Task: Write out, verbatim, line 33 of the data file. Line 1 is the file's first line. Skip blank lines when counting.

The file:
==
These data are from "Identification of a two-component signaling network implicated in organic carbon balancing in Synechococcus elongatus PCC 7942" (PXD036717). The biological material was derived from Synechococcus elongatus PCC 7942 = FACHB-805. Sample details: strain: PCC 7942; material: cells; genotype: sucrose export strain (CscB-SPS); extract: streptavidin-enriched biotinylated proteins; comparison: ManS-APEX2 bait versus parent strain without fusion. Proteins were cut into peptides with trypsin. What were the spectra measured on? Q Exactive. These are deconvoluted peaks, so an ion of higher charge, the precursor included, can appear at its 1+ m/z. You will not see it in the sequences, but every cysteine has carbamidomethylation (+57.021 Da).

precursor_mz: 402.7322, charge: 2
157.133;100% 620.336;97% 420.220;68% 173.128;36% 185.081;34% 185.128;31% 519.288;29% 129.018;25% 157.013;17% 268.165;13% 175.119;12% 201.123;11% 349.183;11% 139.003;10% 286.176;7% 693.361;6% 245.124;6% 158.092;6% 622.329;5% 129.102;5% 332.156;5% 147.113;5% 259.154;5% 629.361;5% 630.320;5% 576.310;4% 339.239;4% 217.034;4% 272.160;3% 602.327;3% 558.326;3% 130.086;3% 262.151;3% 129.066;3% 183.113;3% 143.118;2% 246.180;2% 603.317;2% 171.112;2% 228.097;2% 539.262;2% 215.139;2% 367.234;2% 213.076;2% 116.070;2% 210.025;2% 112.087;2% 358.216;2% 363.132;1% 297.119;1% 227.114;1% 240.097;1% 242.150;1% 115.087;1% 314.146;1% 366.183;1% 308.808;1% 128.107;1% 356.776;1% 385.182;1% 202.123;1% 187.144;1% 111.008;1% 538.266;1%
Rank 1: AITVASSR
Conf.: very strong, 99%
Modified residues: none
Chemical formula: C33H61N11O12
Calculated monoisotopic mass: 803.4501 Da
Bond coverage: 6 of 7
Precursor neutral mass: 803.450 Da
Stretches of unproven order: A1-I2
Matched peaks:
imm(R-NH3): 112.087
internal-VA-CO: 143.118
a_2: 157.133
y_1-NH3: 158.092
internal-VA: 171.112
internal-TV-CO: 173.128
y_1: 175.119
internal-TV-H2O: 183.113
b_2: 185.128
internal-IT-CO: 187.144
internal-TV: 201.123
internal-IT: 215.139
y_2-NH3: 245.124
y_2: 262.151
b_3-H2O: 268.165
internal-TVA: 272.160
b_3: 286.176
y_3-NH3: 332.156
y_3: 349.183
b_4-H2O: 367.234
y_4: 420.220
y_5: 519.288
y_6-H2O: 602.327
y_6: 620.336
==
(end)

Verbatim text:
y_4: 420.220